ii) In addition, Clark denies what the text explicitly affirms. The text (1 Jn 1:1-3) explicitly asserts the visible, audible, tangible nature of the subject, which Clark proceeds to flatly deny. The text uses the same type of terminology John's Gospel uses in reference to the Incarnate Son (1:14) and the Risen Son (20:24-29). Clark's anti-Incarnational interpretation is heretical. He dehistoricizes John's forceful affirmation, with its allusions to the Incarnation and Resurrection. Clark reduces this to an idea. 

iii) Clark doesn't begin with Scripture. Rather, he begins with philosophy. He begins with his rationalistic epistemology. No one who took a passage like 1 Jn 1:1-3 as his starting-point would deny the possibility of sense knowledge. Rather, Clark must deny that in spite of the passage. 

Dreams and visions on the mission field

Daniel Chew is a Reformed cessationist. However, he's enough of an independent thinker that he grounds his position differently than the average cessationist, as a result of which he draws the lines differently:

Thursday, August 11, 2016

Hanky-panky all around

I'd like to make a brief observation about this:

Premarital sex has been around since the Fall. And I doubt the percentage of sexually-active churchgoing singles has changed that much over the centuries. 

But traditionally, the general culture opposed homosexuality. Now, however, that so many members of the ruling class are imposing homosexual "equality" (really, super rights) on society at large, I suspect the prevalence of premarital sex in the church lowers resistance to the the new social agenda. That is to say, if many professing Christian singles are indulging in premarital sex, I expect that makes them decidedly less likely to condemn active homosexuals. In the past, the prevailing social mores made that decision for them. The hypocrisy was less personal, because they didn't have to take an individual stand against homosexual "equality." The culture already did that on their behalf. But now the issue has been joined. So the issue of consistency, one way or the other, now hits much closer to home. Even within the evangelical church, the moral floor for opposing homosexual "equality" is very soft.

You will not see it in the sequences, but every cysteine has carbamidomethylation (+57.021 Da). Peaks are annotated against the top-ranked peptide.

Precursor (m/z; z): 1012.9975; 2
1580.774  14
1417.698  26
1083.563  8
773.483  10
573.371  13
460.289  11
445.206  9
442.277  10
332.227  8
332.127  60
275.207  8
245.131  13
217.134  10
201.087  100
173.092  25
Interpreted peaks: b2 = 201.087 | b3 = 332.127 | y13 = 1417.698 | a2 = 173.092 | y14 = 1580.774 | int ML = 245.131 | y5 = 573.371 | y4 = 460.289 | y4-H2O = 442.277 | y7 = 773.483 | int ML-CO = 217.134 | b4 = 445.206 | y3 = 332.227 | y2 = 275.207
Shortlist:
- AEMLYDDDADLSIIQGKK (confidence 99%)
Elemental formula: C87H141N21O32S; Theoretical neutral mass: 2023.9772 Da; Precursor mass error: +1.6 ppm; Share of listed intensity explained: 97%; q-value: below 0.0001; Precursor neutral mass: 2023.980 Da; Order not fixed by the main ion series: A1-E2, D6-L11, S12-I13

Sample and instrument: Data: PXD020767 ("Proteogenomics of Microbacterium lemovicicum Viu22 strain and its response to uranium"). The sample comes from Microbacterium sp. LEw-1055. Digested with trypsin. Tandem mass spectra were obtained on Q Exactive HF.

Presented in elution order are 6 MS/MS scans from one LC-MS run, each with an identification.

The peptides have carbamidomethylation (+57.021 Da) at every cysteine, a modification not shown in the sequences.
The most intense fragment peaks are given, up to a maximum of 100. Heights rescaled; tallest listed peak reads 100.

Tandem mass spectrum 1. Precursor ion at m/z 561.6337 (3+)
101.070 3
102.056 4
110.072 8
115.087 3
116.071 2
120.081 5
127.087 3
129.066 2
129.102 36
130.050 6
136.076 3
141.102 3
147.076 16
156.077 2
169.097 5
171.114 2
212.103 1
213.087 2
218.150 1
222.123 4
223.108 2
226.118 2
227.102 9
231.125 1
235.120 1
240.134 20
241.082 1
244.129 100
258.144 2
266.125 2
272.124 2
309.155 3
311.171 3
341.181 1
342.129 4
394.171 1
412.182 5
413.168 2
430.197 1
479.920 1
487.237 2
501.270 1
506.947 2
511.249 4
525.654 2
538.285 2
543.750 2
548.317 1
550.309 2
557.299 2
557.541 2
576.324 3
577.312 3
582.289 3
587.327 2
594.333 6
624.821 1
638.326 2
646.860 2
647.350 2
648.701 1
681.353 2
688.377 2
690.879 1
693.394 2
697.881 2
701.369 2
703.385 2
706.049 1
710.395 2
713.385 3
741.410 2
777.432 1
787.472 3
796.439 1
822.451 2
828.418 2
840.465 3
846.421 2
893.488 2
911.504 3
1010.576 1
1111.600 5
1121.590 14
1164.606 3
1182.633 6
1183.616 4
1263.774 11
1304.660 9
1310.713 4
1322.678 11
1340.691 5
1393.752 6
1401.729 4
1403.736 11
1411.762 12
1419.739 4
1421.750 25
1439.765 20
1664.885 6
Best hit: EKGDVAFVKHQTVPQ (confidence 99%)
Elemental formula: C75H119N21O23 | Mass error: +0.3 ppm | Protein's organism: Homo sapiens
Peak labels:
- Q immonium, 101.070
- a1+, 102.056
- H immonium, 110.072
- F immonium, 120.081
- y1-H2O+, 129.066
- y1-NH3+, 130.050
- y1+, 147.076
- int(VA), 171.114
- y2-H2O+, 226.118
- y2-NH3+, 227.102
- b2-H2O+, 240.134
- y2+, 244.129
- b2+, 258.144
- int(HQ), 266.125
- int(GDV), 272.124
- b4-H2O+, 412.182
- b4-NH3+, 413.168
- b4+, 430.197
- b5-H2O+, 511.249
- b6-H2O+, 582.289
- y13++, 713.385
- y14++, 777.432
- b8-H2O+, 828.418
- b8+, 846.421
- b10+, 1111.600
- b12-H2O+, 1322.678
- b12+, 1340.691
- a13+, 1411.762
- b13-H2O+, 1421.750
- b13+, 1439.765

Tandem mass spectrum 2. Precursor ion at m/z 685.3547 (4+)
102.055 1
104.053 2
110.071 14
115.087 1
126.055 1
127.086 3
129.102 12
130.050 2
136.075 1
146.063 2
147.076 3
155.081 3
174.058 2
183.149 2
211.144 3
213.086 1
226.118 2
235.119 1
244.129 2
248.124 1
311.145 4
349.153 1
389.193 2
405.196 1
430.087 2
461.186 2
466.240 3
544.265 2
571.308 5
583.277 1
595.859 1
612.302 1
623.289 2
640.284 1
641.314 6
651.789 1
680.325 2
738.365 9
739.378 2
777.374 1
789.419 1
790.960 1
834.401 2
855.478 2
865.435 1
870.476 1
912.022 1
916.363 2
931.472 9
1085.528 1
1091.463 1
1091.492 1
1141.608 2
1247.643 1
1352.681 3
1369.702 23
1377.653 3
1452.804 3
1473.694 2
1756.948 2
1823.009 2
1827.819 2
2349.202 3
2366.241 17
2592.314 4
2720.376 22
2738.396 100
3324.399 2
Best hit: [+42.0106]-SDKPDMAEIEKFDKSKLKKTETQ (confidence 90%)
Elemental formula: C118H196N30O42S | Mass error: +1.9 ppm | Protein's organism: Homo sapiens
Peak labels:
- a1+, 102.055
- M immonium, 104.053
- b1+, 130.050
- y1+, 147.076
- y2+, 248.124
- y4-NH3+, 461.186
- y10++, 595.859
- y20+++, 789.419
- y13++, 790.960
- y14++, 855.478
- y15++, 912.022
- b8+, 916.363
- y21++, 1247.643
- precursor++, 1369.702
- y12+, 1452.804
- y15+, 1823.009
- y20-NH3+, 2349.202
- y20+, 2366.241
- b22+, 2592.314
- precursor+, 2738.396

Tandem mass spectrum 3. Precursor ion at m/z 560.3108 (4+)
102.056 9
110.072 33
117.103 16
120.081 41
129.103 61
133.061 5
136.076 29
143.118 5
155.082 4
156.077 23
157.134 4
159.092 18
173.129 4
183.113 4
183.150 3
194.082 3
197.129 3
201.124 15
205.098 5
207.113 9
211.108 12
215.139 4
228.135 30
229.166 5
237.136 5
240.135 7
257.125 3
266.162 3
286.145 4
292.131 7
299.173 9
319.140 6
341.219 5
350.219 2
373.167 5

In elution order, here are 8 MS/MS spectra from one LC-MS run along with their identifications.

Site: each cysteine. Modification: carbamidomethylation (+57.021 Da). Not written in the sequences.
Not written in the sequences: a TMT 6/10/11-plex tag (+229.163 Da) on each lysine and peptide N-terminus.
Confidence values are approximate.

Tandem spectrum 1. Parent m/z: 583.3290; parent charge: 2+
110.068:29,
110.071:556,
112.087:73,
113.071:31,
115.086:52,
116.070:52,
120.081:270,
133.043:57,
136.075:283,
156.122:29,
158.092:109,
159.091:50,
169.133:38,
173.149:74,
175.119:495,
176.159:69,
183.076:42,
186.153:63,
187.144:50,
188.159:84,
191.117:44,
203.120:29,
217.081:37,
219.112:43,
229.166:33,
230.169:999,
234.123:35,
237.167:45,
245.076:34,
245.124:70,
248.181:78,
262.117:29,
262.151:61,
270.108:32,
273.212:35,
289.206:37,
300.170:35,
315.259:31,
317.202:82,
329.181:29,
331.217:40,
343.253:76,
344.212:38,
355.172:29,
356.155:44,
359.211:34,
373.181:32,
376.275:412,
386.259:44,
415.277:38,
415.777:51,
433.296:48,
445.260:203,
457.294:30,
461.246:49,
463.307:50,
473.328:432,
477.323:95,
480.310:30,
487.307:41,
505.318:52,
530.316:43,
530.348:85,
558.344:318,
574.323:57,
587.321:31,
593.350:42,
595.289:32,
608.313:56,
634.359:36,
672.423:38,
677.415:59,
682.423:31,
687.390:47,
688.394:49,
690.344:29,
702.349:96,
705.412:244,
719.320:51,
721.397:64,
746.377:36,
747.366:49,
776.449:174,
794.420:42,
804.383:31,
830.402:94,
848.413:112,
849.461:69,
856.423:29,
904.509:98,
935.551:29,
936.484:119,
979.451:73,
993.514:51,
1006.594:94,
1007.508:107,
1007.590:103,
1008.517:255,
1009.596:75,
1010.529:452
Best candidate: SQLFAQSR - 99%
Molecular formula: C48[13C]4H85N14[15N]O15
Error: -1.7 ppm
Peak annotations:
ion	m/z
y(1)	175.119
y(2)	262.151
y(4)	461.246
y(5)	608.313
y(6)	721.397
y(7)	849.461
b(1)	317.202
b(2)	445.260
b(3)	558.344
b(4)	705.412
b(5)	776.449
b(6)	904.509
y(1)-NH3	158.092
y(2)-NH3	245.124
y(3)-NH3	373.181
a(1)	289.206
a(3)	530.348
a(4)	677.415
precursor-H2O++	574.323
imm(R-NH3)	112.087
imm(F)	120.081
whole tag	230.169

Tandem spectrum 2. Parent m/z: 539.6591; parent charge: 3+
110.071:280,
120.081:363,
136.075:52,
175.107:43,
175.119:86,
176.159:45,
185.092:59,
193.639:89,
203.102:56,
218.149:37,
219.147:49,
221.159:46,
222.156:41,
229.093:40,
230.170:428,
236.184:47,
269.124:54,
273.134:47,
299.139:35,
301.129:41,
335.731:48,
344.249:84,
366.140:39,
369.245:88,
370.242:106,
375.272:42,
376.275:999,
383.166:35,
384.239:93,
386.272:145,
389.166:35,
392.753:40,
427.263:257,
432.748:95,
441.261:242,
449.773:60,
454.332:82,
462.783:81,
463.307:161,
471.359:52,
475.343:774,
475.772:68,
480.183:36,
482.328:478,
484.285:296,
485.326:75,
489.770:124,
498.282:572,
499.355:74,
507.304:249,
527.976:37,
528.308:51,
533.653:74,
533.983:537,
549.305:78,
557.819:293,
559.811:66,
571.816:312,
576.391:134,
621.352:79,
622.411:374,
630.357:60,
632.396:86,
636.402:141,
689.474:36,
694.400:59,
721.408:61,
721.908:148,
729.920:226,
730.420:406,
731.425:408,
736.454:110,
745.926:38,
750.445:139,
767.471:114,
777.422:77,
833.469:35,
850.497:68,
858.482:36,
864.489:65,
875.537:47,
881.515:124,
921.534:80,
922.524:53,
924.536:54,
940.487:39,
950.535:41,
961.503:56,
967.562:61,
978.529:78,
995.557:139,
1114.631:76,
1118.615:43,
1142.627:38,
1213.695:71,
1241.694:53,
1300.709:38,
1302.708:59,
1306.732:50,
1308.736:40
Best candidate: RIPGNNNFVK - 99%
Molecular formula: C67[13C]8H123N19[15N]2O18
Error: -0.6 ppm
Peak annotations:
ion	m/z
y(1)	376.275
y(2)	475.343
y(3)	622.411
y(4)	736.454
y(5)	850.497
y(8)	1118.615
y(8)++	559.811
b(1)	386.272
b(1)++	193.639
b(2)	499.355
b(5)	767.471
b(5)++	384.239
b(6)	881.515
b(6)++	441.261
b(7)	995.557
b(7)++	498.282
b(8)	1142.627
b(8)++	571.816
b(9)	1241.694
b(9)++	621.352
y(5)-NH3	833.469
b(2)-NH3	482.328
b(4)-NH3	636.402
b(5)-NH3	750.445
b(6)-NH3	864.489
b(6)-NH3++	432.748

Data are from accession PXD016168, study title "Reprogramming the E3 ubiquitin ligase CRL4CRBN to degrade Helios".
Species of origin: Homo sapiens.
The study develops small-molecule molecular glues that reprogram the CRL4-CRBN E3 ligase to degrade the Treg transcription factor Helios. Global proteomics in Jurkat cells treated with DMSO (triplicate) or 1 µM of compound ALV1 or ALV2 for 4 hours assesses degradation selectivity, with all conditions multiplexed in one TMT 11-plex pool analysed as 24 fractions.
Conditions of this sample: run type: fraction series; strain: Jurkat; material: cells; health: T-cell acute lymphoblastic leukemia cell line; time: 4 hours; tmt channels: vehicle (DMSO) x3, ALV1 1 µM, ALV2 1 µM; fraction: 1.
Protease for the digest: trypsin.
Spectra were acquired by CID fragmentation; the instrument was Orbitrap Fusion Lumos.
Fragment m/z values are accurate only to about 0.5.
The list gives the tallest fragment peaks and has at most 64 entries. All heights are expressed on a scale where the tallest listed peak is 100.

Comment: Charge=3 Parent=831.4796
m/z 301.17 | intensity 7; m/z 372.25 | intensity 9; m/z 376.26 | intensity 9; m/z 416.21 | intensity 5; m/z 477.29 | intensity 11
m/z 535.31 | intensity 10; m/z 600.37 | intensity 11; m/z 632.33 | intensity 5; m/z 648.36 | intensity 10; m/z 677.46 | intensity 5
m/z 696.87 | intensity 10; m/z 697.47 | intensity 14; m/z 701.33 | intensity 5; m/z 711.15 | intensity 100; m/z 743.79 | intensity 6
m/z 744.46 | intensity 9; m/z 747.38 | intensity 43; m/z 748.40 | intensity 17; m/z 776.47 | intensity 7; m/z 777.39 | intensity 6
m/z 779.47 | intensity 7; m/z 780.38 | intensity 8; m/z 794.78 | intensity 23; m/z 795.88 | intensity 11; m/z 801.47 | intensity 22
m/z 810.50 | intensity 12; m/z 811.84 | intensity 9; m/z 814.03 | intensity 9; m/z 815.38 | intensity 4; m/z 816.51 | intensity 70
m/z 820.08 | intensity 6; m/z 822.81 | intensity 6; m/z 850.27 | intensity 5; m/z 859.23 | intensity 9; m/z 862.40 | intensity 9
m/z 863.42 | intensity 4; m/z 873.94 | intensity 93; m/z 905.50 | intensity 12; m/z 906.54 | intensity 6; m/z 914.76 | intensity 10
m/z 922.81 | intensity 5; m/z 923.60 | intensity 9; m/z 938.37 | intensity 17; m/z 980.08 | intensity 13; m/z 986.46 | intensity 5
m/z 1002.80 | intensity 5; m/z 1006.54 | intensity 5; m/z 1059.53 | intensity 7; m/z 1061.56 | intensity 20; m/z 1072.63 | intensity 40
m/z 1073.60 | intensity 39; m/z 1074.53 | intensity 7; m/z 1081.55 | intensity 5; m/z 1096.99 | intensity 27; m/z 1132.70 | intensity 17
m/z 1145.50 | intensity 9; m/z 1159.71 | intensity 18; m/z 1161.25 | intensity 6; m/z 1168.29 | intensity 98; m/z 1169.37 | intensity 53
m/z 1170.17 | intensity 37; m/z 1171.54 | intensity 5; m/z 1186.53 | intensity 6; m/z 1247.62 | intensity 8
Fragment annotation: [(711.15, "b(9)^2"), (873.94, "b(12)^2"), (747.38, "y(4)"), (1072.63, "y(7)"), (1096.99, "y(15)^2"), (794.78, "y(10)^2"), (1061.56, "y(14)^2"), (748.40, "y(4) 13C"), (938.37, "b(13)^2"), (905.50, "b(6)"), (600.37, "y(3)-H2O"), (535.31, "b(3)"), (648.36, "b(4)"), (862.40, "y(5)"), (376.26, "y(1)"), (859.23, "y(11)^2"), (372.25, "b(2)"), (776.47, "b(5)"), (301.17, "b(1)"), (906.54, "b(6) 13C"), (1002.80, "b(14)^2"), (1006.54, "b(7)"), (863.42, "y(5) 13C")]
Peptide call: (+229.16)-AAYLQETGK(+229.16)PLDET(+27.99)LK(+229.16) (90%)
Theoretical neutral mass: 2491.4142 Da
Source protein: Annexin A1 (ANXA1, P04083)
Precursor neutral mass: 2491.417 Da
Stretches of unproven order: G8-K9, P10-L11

I'd add that for many people, hypocrisy is their only moral category. That's the yardstick by which they measure any and all ethical issues.

"Why Rachel Held Evans is Wrong to Tell Christians to Vote for Hillary Clinton"

Part 1 of 3

Part 2 of 3

Part 3 of 3

“The Nonexistent Early Papacy”

Here is a brief overview that I've written in the past on historical literature on the earliest papacy:

“There was … no individual, committee or council of leaders within the Christian movement that could pronounce on which beliefs and practices were acceptable and which were not. This was particularly true of Rome with its numerous small groups of believers. Different Christian teachers and organizers of house-churches offered a variety of interpretations of the faith and attracted particular followings, rather in the way that modern denominations provide choice for worshipers looking for practices that particularly appeal to them on emotional, intellectual, aesthetic or other grounds (15-16).

This is not an esoteric or a “liberal” interpretation of history. This is a mainstream historical position.

That is why, for the first time, the Vatican changed its story from “permanent” and “immediately given” to “we are conscious of development of the papacy” in 1996. They are trying to salvage the sinking “barque of Peter.” The papacy is built on a foundation of quicksand — of less than that — its foundation is nonexistent. It will go down; and thanks to the speed of the Internet, it may go down faster than anyone expects.